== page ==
When you are looking to pass the blame at your next dental appointment, you may be on to something.
There are some people who don’t brush or floss and never seem to have any dental issues beyond having bad breath. There are others who truly work at their oral health constantly.
These types attend regularly scheduled cleanings and exams, brush their teeth after every meal and snack, use floss picks in their car, and burn through electric toothbrushes faster than Elizabeth Taylor went through husbands. Yet, they are the ones that still end up with cavities. Is there a reason for this, aside from fate being cruel? Is it possible that your dental woes really aren’t your fault after all?
You’ve probably been told that if your overall health is generally good and you take care of your teeth and gums, you will have good teeth. But we’re starting to learn that this isn’t always the case. There’s a whole host of medical conditions and medications that can contribute to poor oral health. Setting those aside, why would someone get gum disease and decay for no obvious reason when they’re doing all the right things?
The answer to that question is genetics. Yes, you can blame your parents for your bad teeth too. The first part of the genetic equation is the shape and size of your jaw. Sometimes, we win the genetic lottery, a beautiful set of eyes or gorgeous, full lips. Other times, Grandma gives us her narrow jaw and crowded teeth that collect debris and are hard to clean between. Moreover, genetics is responsible for the overall strength of your enamel and the amount of saliva you create. So ultimately genetics does come into play because those characteristics are essential for healthy teeth and gums.
Fingerprints in Your Mouth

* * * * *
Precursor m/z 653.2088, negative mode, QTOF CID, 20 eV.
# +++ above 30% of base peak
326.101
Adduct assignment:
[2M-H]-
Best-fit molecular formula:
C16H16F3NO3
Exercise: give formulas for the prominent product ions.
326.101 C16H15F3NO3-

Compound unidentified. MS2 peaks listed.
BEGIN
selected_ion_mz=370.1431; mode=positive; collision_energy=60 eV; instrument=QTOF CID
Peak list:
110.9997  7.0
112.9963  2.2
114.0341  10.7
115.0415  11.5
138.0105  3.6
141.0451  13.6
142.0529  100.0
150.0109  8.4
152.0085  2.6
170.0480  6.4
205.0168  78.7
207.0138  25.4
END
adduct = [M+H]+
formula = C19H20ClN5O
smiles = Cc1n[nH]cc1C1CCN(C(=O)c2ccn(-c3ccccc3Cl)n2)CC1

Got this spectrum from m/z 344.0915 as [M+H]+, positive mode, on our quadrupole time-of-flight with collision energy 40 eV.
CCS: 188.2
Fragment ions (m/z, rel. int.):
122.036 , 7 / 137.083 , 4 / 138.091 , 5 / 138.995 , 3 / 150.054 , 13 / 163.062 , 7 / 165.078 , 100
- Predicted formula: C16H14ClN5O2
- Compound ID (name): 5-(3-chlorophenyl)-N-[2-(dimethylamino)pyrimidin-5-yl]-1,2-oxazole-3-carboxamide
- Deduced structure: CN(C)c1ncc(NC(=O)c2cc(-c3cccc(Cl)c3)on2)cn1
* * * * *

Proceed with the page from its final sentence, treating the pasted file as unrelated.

Recent studies have also proven that the bacteria in your mouth is like a fingerprint. In fact, none of us has exactly the same bacterial combination. What’s even more interesting is that the bacteria in your mouth can be determined by race. So simply being born with a specific genealogical background can mean that you will have plentiful “good” bacteria that helps fight decay or more “bad” bacteria that makes you prone to tooth decay. Genetic mutations are still being explored in the scientific community as well. It was discovered over a decade ago that a lack of the enzyme cathepsin C, caused by a gene mutation, resulted in gum disease.
There are multiple reasons beyond what we have discussed here as to how genetics can be responsible for your oral health. In time, future research may provide all of the answers for us. We may learn how to prevent decay across the board or how to alter our genes so future generations will have optimal oral health. Only time will tell. But for now, the only things we can control our our dental hygiene habits. Brushing, flossing, a healthy diet, sleep, and regular check-ups can help you make the most of what your ancestors have given you. Thank goodness you have Mom’s sparkling eyes to counter Grandma’s teeth.
This article is provided on behalf of Phoenix dentist Dr. Arthur Chal, www.chaldentistry.com